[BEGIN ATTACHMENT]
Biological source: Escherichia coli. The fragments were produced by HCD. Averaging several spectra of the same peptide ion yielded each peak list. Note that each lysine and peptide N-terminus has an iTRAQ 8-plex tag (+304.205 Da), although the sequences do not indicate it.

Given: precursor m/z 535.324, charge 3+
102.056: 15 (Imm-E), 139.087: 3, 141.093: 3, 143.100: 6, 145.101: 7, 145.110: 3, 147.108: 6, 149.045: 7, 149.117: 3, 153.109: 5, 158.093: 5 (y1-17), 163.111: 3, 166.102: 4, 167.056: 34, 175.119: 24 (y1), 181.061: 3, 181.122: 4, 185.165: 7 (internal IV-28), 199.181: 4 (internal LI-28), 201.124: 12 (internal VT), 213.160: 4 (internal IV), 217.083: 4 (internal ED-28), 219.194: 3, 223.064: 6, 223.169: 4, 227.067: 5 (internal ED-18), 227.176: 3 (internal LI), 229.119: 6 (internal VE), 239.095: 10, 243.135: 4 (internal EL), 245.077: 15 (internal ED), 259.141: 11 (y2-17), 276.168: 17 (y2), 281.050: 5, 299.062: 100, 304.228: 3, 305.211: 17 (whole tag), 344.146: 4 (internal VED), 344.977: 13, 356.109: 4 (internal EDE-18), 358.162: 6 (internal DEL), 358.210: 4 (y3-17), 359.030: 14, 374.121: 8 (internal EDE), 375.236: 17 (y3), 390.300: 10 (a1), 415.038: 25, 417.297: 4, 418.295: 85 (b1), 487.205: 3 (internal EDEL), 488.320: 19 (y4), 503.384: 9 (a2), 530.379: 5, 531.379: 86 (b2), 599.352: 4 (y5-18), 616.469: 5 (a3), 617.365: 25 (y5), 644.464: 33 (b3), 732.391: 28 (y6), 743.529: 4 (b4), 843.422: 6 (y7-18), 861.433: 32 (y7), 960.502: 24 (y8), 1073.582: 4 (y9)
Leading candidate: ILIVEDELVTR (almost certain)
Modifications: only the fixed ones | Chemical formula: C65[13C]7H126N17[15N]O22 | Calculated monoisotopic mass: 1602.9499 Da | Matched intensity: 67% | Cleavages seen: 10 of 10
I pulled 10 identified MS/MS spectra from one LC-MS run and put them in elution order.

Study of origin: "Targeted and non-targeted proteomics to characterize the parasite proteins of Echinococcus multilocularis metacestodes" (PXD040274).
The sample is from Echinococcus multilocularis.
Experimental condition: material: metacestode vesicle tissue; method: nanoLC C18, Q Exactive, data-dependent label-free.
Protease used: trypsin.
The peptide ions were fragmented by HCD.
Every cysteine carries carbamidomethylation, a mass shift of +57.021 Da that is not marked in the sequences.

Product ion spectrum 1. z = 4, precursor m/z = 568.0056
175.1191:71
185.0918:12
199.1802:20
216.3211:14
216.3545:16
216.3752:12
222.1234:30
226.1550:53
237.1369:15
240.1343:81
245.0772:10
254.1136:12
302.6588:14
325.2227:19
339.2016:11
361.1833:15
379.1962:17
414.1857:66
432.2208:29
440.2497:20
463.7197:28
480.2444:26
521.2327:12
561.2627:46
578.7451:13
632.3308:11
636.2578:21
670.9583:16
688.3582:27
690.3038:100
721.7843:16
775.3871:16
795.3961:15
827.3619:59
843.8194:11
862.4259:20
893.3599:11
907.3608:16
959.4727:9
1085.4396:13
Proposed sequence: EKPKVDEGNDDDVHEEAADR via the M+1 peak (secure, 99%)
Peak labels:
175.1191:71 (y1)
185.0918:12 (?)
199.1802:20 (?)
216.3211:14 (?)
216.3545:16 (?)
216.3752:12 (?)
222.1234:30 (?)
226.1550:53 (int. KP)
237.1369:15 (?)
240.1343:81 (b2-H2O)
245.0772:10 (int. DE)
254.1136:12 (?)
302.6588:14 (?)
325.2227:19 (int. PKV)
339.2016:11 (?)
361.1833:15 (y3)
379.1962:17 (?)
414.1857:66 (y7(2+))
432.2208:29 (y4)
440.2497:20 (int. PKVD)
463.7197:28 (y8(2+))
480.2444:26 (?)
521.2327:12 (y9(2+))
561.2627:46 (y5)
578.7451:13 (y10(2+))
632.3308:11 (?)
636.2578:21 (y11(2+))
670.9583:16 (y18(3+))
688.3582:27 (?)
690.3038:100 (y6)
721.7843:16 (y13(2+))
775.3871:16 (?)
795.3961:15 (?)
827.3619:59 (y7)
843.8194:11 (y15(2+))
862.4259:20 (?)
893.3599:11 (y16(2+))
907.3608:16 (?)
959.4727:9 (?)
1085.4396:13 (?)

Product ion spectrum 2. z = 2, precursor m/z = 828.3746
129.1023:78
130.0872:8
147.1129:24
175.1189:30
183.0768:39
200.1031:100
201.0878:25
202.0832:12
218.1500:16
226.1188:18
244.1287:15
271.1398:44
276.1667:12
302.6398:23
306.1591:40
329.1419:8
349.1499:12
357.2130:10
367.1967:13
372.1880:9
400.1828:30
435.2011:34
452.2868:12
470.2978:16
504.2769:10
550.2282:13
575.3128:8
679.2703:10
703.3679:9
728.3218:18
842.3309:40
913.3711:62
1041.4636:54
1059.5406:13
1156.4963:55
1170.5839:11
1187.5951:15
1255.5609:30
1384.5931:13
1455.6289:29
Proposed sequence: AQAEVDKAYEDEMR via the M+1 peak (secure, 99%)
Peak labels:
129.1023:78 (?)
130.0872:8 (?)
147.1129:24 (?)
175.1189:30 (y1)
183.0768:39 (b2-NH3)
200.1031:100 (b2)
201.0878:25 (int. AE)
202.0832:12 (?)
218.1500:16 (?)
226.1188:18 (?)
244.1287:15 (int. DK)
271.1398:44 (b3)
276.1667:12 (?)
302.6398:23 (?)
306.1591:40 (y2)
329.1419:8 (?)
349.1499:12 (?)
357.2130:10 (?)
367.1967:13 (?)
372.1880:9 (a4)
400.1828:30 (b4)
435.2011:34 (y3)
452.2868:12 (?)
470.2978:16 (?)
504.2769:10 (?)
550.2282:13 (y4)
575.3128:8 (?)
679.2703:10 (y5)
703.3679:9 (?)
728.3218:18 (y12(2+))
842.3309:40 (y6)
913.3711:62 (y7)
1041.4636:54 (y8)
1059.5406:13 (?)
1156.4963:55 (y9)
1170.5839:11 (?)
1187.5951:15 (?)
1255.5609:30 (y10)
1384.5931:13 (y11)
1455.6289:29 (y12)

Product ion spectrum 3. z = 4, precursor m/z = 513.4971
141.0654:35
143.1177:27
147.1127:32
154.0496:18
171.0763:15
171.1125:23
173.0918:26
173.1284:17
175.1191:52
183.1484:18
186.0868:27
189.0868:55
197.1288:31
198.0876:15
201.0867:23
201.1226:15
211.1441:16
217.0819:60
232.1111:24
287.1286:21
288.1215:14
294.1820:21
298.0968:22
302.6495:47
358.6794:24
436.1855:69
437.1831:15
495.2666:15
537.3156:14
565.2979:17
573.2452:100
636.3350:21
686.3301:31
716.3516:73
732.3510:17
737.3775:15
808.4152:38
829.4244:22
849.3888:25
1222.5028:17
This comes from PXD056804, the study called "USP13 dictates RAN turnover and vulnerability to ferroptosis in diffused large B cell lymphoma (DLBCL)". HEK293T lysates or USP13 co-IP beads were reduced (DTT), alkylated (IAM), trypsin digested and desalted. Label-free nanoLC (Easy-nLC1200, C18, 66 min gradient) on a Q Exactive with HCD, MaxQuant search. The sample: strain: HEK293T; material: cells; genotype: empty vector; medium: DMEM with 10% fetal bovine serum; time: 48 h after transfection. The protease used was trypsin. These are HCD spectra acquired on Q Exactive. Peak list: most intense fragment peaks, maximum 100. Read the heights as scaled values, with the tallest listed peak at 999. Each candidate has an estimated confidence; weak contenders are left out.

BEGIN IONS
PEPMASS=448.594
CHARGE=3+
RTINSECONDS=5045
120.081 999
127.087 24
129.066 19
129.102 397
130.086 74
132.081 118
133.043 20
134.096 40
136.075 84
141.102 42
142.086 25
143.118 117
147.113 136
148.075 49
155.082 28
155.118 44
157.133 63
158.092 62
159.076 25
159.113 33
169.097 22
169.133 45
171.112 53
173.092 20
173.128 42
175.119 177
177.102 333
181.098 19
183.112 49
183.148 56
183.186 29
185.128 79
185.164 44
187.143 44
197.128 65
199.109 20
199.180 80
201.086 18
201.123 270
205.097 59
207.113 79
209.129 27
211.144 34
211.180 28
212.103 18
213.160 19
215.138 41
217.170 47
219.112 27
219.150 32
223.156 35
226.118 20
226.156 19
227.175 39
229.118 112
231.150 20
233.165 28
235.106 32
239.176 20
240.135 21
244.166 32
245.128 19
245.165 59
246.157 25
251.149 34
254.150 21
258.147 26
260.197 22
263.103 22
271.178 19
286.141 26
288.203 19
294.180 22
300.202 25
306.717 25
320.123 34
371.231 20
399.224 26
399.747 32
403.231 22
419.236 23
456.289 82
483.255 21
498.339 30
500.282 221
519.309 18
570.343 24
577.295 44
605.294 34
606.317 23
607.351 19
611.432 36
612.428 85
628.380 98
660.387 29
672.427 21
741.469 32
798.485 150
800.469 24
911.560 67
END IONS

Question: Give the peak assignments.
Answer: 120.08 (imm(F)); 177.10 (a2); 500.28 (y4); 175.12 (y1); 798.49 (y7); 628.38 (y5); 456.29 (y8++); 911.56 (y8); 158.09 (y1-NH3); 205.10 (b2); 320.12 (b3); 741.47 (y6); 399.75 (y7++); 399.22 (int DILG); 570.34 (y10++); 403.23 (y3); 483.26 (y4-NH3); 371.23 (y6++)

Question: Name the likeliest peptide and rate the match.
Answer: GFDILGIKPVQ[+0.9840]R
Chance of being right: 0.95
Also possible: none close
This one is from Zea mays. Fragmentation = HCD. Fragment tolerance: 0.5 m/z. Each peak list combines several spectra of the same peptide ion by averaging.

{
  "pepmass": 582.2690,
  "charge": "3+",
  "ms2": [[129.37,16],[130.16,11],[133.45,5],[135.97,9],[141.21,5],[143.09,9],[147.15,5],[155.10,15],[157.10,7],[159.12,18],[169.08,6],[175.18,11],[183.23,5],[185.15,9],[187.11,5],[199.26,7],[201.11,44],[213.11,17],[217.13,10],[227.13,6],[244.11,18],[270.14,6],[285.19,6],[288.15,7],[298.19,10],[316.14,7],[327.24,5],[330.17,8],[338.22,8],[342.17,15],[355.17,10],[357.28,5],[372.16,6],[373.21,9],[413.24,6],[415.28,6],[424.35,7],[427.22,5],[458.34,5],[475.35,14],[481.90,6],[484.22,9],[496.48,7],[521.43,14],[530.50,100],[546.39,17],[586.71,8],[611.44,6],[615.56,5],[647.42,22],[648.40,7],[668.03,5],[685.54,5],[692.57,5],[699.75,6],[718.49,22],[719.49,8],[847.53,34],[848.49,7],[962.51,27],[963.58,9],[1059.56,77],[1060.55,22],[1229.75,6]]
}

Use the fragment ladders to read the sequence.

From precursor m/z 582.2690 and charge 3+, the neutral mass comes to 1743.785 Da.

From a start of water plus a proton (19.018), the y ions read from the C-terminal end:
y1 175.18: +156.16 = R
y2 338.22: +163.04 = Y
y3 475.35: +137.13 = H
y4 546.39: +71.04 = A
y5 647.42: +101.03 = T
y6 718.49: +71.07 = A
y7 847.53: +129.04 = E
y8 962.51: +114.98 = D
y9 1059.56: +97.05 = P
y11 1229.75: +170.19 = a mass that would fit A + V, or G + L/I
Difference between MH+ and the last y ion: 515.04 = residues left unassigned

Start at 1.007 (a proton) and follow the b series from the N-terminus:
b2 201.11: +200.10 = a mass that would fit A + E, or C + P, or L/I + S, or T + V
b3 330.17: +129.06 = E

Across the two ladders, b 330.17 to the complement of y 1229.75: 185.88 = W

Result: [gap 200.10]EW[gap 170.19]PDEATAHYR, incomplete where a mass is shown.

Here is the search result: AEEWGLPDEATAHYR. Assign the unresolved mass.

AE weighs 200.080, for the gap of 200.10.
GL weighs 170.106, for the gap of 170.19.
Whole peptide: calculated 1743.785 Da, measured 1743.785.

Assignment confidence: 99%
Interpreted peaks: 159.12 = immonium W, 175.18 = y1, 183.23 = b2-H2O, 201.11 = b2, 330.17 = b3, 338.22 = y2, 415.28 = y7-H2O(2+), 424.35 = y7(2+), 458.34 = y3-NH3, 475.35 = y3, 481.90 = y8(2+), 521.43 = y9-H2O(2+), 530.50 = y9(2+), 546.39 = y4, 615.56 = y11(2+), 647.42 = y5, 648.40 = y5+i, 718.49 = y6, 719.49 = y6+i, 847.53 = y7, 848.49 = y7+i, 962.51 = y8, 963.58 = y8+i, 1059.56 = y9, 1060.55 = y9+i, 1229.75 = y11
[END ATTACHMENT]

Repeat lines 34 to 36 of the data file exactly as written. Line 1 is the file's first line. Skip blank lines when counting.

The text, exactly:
463.7197:28
480.2444:26
521.2327:12